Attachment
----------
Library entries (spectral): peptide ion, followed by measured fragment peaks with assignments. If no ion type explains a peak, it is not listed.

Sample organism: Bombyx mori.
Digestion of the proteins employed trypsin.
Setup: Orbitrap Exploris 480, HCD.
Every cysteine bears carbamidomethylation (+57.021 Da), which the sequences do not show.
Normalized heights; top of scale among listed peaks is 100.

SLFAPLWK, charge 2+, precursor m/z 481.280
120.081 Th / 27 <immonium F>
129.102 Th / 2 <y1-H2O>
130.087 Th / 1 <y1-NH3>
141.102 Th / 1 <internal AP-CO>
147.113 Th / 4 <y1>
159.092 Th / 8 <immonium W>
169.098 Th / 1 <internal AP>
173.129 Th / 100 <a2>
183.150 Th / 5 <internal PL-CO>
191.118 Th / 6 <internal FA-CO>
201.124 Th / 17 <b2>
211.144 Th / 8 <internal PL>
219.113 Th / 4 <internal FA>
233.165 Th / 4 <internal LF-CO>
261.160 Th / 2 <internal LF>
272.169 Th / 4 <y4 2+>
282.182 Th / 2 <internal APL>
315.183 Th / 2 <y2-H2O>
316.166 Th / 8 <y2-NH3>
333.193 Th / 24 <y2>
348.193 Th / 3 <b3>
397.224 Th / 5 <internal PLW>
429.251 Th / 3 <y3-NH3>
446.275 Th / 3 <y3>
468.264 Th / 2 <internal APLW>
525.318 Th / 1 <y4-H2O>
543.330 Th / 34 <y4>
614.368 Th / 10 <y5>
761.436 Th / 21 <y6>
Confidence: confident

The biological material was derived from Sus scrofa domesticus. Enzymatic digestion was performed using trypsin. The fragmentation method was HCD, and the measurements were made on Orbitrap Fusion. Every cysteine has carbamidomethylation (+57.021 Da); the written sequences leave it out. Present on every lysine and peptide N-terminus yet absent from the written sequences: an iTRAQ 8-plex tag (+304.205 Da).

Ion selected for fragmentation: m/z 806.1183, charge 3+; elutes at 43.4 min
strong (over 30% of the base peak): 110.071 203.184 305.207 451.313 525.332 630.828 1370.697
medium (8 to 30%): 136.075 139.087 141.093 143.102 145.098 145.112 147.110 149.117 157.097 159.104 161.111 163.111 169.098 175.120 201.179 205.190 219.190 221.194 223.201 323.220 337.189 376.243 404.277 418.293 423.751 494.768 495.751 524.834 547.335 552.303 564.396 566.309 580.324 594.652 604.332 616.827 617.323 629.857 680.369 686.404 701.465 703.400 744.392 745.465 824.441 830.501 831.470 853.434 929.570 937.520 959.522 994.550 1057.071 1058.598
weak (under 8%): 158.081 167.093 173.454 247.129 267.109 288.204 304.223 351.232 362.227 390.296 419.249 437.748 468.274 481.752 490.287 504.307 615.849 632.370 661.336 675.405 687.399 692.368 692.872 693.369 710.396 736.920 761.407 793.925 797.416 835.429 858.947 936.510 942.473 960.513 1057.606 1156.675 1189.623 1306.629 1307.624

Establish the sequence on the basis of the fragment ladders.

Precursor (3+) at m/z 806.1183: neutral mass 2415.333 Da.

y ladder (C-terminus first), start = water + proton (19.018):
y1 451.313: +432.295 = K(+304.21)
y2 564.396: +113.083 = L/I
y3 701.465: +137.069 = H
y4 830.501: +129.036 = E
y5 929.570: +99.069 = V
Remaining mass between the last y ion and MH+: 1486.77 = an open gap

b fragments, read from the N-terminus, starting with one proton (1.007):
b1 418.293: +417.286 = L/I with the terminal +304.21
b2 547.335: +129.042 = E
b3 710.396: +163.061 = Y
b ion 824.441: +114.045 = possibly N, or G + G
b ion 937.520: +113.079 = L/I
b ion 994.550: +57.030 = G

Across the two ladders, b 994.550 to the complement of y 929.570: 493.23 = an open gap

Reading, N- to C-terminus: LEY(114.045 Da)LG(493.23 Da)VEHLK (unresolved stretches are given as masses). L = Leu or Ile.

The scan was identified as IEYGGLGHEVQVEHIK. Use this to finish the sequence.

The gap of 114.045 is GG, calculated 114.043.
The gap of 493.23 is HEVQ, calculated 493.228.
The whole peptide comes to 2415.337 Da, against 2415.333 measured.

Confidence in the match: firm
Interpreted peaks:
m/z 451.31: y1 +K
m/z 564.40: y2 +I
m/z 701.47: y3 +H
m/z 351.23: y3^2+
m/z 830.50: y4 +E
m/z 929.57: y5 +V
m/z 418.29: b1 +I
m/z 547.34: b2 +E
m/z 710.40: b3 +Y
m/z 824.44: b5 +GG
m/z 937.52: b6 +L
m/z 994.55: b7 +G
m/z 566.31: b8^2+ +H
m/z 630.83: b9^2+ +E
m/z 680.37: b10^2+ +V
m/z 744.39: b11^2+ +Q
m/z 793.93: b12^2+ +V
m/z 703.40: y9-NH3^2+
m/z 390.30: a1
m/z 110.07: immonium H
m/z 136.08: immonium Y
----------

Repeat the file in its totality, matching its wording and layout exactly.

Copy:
Library entries (spectral): peptide ion, followed by measured fragment peaks with assignments. If no ion type explains a peak, it is not listed.

Sample organism: Bombyx mori.
Digestion of the proteins employed trypsin.
Setup: Orbitrap Exploris 480, HCD.
Every cysteine bears carbamidomethylation (+57.021 Da), which the sequences do not show.
Normalized heights; top of scale among listed peaks is 100.

SLFAPLWK, charge 2+, precursor m/z 481.280
120.081 Th / 27 <immonium F>
129.102 Th / 2 <y1-H2O>
130.087 Th / 1 <y1-NH3>
141.102 Th / 1 <internal AP-CO>
147.113 Th / 4 <y1>
159.092 Th / 8 <immonium W>
169.098 Th / 1 <internal AP>
173.129 Th / 100 <a2>
183.150 Th / 5 <internal PL-CO>
191.118 Th / 6 <internal FA-CO>
201.124 Th / 17 <b2>
211.144 Th / 8 <internal PL>
219.113 Th / 4 <internal FA>
233.165 Th / 4 <internal LF-CO>
261.160 Th / 2 <internal LF>
272.169 Th / 4 <y4 2+>
282.182 Th / 2 <internal APL>
315.183 Th / 2 <y2-H2O>
316.166 Th / 8 <y2-NH3>
333.193 Th / 24 <y2>
348.193 Th / 3 <b3>
397.224 Th / 5 <internal PLW>
429.251 Th / 3 <y3-NH3>
446.275 Th / 3 <y3>
468.264 Th / 2 <internal APLW>
525.318 Th / 1 <y4-H2O>
543.330 Th / 34 <y4>
614.368 Th / 10 <y5>
761.436 Th / 21 <y6>
Confidence: confident

The biological material was derived from Sus scrofa domesticus. Enzymatic digestion was performed using trypsin. The fragmentation method was HCD, and the measurements were made on Orbitrap Fusion. Every cysteine has carbamidomethylation (+57.021 Da); the written sequences leave it out. Present on every lysine and peptide N-terminus yet absent from the written sequences: an iTRAQ 8-plex tag (+304.205 Da).

Ion selected for fragmentation: m/z 806.1183, charge 3+; elutes at 43.4 min
strong (over 30% of the base peak): 110.071 203.184 305.207 451.313 525.332 630.828 1370.697
medium (8 to 30%): 136.075 139.087 141.093 143.102 145.098 145.112 147.110 149.117 157.097 159.104 161.111 163.111 169.098 175.120 201.179 205.190 219.190 221.194 223.201 323.220 337.189 376.243 404.277 418.293 423.751 494.768 495.751 524.834 547.335 552.303 564.396 566.309 580.324 594.652 604.332 616.827 617.323 629.857 680.369 686.404 701.465 703.400 744.392 745.465 824.441 830.501 831.470 853.434 929.570 937.520 959.522 994.550 1057.071 1058.598
weak (under 8%): 158.081 167.093 173.454 247.129 267.109 288.204 304.223 351.232 362.227 390.296 419.249 437.748 468.274 481.752 490.287 504.307 615.849 632.370 661.336 675.405 687.399 692.368 692.872 693.369 710.396 736.920 761.407 793.925 797.416 835.429 858.947 936.510 942.473 960.513 1057.606 1156.675 1189.623 1306.629 1307.624

Establish the sequence on the basis of the fragment ladders.

Precursor (3+) at m/z 806.1183: neutral mass 2415.333 Da.

y ladder (C-terminus first), start = water + proton (19.018):
y1 451.313: +432.295 = K(+304.21)
y2 564.396: +113.083 = L/I
y3 701.465: +137.069 = H
y4 830.501: +129.036 = E
y5 929.570: +99.069 = V
Remaining mass between the last y ion and MH+: 1486.77 = an open gap

b fragments, read from the N-terminus, starting with one proton (1.007):
b1 418.293: +417.286 = L/I with the terminal +304.21
b2 547.335: +129.042 = E
b3 710.396: +163.061 = Y
b ion 824.441: +114.045 = possibly N, or G + G
b ion 937.520: +113.079 = L/I
b ion 994.550: +57.030 = G

Across the two ladders, b 994.550 to the complement of y 929.570: 493.23 = an open gap

Reading, N- to C-terminus: LEY(114.045 Da)LG(493.23 Da)VEHLK (unresolved stretches are given as masses). L = Leu or Ile.

The scan was identified as IEYGGLGHEVQVEHIK. Use this to finish the sequence.

The gap of 114.045 is GG, calculated 114.043.
The gap of 493.23 is HEVQ, calculated 493.228.
The whole peptide comes to 2415.337 Da, against 2415.333 measured.

Confidence in the match: firm
Interpreted peaks:
m/z 451.31: y1 +K
m/z 564.40: y2 +I
m/z 701.47: y3 +H
m/z 351.23: y3^2+
m/z 830.50: y4 +E
m/z 929.57: y5 +V
m/z 418.29: b1 +I
m/z 547.34: b2 +E
m/z 710.40: b3 +Y
m/z 824.44: b5 +GG
m/z 937.52: b6 +L
m/z 994.55: b7 +G
m/z 566.31: b8^2+ +H
m/z 630.83: b9^2+ +E
m/z 680.37: b10^2+ +V
m/z 744.39: b11^2+ +Q
m/z 793.93: b12^2+ +V
m/z 703.40: y9-NH3^2+
m/z 390.30: a1
m/z 110.07: immonium H
m/z 136.08: immonium Y